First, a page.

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Museum Collection Exhibition
Bewitching Mirrors: Ancient Mirrors from the Murakami Collection
Special Exhibit
The Brilliant Artist Sesshū in His Youth: Japan Premiere of Bodhidharma Crossing the Yangtze on a Reed
May 26, Tuesday- July 10, Sunday, 2016
Closed Mondays
Hours 10 am to 5 pm(Entrance closes 30 min. before closing)
General admission Adult 1100 yen, Student 800 yen
Gallery 1/2

Mirrors have a long history. In China, the first bronze mirrors were made during the Neolithic period. Mirrors were regarded as spiritual entities able to reflect the depths of human souls. Given the mirrors’ symbolic significance, the patterns on the backs of these mirrors embodied the world views and wishes of their times. For this exhibition, we have selected 60 notable examples from the collection of ancient Chinese mirrors donated to the museum by Murakami Eiji in 2010. In the patterns on their backs we can see the origins of heaven and earth, the world of the gods and immortals, and wishes for good fortune in this world, including long life and many descendants.

Sesshū Tōyō is the exemplary artist-monk of the Muromachi Period. It has gradually become clear that until his late thirties, he used the name with the same pronunciation but written in different characters (拙宗等揚 instead of 雪舟等楊). One of his works from his younger period, Bodhidharma Crossing the Yangtze on a Reed, was long thought to be lost, but was rediscovered in America and restored in Japan. It is included in this exhibition, in which it is being displayed in Japan for the first time. This exhibition thus offers the first opportunity to broaden our understanding of Sesshū by focusing on his work in his youth as well as his later work .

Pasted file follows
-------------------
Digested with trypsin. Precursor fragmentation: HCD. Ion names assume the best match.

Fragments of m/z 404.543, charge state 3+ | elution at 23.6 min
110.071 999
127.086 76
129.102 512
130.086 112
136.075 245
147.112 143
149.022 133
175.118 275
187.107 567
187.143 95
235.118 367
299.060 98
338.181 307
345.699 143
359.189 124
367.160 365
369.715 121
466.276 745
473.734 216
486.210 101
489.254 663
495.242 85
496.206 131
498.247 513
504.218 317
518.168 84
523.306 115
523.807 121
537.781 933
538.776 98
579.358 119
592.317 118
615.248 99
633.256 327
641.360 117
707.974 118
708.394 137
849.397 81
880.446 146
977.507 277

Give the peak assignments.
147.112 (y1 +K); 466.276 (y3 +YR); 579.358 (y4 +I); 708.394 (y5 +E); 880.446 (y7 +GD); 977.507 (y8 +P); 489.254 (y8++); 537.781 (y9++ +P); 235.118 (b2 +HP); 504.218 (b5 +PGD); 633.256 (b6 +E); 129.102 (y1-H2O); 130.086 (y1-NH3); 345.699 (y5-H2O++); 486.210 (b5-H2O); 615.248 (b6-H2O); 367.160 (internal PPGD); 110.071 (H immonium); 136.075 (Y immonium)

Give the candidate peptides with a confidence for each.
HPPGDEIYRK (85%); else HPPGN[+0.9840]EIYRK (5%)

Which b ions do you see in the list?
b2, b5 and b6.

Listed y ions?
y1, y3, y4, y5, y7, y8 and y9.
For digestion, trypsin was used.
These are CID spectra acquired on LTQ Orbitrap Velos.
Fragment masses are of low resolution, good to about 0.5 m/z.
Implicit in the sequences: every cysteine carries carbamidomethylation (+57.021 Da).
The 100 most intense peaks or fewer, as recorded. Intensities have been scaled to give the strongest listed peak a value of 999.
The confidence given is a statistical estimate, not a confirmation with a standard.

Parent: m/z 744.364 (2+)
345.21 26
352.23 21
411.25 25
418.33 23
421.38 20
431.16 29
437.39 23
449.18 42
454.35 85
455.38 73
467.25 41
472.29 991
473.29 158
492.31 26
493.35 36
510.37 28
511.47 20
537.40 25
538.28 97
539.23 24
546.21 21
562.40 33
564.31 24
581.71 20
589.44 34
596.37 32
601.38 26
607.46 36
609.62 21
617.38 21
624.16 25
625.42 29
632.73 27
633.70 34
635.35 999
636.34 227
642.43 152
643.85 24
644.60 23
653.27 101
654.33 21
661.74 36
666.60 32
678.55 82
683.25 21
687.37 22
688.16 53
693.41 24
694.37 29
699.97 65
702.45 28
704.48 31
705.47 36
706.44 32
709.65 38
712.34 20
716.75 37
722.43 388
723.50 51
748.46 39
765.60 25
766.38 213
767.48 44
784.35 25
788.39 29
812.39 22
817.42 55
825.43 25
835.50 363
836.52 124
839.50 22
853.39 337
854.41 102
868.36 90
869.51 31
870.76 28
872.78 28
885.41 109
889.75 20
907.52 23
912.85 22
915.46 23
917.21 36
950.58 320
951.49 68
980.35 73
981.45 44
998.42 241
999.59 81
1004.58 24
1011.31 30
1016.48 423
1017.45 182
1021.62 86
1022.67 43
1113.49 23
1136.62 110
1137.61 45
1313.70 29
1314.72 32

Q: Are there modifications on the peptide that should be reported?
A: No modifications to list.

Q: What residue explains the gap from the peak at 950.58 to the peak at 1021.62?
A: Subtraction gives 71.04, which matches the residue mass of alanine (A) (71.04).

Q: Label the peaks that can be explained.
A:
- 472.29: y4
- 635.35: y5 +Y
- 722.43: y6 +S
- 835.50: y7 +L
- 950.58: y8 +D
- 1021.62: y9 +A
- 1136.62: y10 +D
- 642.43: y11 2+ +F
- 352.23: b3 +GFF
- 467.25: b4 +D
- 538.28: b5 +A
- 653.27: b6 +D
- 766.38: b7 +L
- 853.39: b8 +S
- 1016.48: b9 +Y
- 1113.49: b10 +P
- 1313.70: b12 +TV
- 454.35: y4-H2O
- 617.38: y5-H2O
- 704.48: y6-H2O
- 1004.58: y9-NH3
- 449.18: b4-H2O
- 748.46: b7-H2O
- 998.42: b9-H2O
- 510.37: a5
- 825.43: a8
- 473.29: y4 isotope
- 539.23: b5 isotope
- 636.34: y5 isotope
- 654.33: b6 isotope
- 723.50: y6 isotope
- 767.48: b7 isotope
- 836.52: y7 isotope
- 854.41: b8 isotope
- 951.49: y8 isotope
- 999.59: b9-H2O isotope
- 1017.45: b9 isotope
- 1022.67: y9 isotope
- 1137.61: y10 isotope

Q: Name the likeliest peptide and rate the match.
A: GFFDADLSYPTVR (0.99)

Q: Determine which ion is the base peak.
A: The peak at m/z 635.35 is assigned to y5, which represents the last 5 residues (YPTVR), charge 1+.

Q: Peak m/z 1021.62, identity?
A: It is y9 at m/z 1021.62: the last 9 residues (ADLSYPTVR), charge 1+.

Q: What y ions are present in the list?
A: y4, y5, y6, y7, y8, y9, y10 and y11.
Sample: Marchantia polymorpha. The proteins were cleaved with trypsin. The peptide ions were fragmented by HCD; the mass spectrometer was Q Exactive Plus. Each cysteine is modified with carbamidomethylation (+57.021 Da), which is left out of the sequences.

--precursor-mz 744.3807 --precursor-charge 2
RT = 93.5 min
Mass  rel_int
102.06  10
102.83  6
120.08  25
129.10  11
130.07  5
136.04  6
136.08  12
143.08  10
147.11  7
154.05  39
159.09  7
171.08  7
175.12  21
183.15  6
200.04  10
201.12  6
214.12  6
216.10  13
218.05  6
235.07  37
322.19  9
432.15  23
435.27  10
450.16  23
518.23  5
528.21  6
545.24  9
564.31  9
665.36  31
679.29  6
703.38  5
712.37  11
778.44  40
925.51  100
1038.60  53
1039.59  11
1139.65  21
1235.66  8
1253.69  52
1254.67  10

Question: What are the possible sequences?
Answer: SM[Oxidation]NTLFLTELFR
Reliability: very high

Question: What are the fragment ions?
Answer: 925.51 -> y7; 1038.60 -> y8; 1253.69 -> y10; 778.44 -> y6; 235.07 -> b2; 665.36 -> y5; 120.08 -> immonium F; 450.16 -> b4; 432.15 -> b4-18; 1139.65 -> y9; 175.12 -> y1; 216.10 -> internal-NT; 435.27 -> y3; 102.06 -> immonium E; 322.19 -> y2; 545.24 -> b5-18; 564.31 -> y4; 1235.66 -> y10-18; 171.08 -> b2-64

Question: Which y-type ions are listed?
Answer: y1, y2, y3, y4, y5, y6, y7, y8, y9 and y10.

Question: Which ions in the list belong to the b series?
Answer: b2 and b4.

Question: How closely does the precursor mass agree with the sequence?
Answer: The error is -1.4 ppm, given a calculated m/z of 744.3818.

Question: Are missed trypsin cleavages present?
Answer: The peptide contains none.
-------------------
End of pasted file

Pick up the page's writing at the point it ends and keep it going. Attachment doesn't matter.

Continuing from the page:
Gallery Exhibits

Mirror with TLV Pattern and Four Sacred Animals
China Western Han-Xin dynasties
Nezu Museum Gift of Murakami Eiji
The composition of the decoration on this mirror, a combination of circle and square, represents Chinese cosmology: “Heaven is circular, the Earth is square.”
Mirror with Lion-like Beasts and Vines
China Tang dynasty, 7th century
Nezu Museum Gift of Murakami Eiji
During the Tang dynasty, many patterns with their roots in Western Asia were used in mirrors. The patterns in this mirror all clearly originated in the western regions. Note, in particular, these exotic mythical creatures, whose form is influenced by the Western Asian depiction of lions. The use of grape vines symbolizes fecundity, rich harvests, and numerous descendants.
Bodhidharma Crossing the Yangtze on a Reed
By Sesshū Tōyō
Japan Muromachi period, 15th century
Smith College Museum of Art, Northampton, Massachusetts, Gift of Peggy Block Danziger, class of 1962, and Richard M. Danziger
Now being shown for the first time in Japan, this major work is thought to have been painted between about 1454, when Sesshū moved from Kyoto to the Yamaguchi region in the western part of Japan, and 1462, the year in which the Zen priest Jikushin Keisen, who wrote the inscription on it, died.
Landscape in Splashed-ink Style
By Sesshū Tōyō Inscription by Isan Shūshō
Japan Muromachi period, 15th century
Masaki Art Museum
Sesshū continued to use the dynamic brushwork with which he created these craggy mountains until the end of his life. The Zen priest who wrote the inscription was the son of a powerful daimyo in the Chūgoku region of western part of Japan and may have involved in Sesshū’s decision to move to Yamaguchi, in that region.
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